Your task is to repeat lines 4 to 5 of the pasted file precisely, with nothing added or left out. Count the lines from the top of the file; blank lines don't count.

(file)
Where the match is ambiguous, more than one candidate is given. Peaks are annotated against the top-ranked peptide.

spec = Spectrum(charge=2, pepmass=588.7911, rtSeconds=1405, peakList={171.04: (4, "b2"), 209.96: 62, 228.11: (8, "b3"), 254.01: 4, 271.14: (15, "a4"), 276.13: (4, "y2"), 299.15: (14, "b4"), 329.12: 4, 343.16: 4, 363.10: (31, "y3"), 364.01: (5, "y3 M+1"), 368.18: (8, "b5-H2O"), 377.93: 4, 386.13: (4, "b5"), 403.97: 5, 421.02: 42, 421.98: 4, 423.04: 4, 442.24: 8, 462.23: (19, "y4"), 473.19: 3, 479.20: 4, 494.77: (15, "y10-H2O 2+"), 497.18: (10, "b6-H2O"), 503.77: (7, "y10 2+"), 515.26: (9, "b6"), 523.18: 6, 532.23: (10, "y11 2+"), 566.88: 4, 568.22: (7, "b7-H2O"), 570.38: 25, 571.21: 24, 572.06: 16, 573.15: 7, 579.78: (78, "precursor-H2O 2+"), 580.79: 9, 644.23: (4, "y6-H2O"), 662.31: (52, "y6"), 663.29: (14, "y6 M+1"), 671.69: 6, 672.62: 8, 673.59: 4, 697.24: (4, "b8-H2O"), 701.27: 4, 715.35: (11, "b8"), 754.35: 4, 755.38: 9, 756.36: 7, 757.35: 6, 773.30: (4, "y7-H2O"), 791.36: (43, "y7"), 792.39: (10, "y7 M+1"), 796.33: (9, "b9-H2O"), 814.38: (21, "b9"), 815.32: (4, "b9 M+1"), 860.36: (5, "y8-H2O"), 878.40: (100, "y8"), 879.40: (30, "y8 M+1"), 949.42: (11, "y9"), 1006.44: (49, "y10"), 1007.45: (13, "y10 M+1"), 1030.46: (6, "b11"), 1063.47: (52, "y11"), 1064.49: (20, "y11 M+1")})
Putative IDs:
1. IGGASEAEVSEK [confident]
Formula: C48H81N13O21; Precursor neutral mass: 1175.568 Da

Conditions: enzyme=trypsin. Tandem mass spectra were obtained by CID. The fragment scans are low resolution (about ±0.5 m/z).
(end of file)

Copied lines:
1. IGGASEAEVSEK [confident]
Formula: C48H81N13O21; Precursor neutral mass: 1175.568 Da